On Campus

U of M deans can't grant degrees

After tense debate, controversial Senate motion to grant Dean of Graduate Studies sweeping powers tabled--for now

Faculty members at the University of Manitoba refused to pass a motion at a Senate meeting Wednesday that would have given the dean of Graduate Studies the authority to waive certain academic requirements when resolving student appeals.

The Senate Committee on Rules and Procedures recommended that granting the dean authority to waive academic requirements was consistent with the university’s policy to resolve student appeals at the lowest level possible.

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The motion read: “Senate, based upon the University bylaw granting Deans a broad and general oversight of the ‘general supervision and direction over the Faculty’ and the approved Academic Guide of the Faculty of Graduate Studies which tasks the Dean with seeking informal solutions to student appeals before a hearing, rule that the Dean of the Faculty of Graduate Studies has jurisdiction to waive academic requirements.”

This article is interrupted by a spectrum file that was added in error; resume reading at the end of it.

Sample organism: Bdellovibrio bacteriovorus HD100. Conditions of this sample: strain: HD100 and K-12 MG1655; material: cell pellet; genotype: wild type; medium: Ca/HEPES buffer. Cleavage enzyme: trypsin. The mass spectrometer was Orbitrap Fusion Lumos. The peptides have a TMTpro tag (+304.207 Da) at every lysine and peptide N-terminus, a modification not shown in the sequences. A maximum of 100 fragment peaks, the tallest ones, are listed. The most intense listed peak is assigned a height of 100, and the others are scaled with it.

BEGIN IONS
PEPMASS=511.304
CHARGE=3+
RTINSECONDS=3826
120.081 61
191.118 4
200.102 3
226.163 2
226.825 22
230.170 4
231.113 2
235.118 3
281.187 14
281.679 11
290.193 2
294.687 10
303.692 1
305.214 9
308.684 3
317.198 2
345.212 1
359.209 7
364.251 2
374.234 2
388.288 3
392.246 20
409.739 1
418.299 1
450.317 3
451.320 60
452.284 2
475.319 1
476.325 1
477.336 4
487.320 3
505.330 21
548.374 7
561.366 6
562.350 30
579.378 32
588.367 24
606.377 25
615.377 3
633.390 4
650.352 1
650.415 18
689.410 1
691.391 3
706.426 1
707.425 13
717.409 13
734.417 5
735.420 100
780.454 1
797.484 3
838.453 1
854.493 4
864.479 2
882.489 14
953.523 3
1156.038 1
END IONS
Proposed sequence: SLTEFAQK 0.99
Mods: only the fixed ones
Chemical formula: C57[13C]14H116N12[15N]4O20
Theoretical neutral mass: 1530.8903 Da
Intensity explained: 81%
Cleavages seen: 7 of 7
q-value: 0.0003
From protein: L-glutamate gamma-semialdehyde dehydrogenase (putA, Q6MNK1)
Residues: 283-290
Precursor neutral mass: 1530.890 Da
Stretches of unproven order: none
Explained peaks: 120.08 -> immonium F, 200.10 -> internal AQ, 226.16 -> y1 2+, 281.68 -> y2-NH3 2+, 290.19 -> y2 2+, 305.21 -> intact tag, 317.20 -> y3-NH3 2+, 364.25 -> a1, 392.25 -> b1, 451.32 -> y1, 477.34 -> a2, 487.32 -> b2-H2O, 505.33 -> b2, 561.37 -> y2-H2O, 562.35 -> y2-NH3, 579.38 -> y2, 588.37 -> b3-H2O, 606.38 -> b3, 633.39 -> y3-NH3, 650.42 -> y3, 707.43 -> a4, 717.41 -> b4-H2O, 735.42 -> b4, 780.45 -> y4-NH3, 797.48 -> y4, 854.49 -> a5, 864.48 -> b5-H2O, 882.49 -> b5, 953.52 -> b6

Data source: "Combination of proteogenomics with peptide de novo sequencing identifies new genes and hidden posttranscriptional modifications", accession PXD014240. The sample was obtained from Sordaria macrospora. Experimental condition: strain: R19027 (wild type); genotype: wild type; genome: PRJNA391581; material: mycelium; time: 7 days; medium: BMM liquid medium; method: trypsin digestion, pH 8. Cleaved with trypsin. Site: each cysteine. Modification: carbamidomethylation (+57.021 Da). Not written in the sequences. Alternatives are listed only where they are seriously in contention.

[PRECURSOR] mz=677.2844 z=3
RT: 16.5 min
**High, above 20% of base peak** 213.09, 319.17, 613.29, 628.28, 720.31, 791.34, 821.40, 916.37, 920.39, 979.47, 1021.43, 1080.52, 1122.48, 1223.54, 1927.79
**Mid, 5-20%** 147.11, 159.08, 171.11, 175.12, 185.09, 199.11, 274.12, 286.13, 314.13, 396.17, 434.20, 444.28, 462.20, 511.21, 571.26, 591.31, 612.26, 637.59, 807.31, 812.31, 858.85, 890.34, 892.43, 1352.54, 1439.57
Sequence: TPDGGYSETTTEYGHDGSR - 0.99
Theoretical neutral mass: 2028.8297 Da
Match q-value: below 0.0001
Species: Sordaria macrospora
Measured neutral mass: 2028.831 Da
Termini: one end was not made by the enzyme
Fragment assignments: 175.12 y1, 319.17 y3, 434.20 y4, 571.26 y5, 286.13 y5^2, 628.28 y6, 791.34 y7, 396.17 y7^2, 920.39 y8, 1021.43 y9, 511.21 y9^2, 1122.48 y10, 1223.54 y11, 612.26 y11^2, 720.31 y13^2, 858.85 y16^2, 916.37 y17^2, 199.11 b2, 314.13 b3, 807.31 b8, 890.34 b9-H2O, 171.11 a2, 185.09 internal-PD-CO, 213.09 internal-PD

The motion was brought before Senate after math professor Gabor Lukacs took legal action against the university over what he believed was an unfair decision on the part of Dean of Graduate Studies, John Doering, to award a student their PhD without passing a comprehensive PhD exam required to graduate.

Although several faculty members indirectly referred to Lukacs’ ongoing battle with the university when discussing the motion, U of M president David Barnard steered the conversation away from the case. Barnard explained that, considering it is an ongoing personnel matter, it was inappropriate to discuss details of the case during open session.

Over half a dozen faculty members expressed their concern with passing the motion. Some members felt that it would essentially give the dean the power to grant degrees, which was particularly concerning in regards to granting degrees at the Masters or PhD level.

U of M Graduate Students Association president Meaghan Labine pointed out that there needed to be a more consistency in the appeals process and  “a greater definition of what deans can do.”

Senate members voted to table the motion for further review by the Senate Executive Committee.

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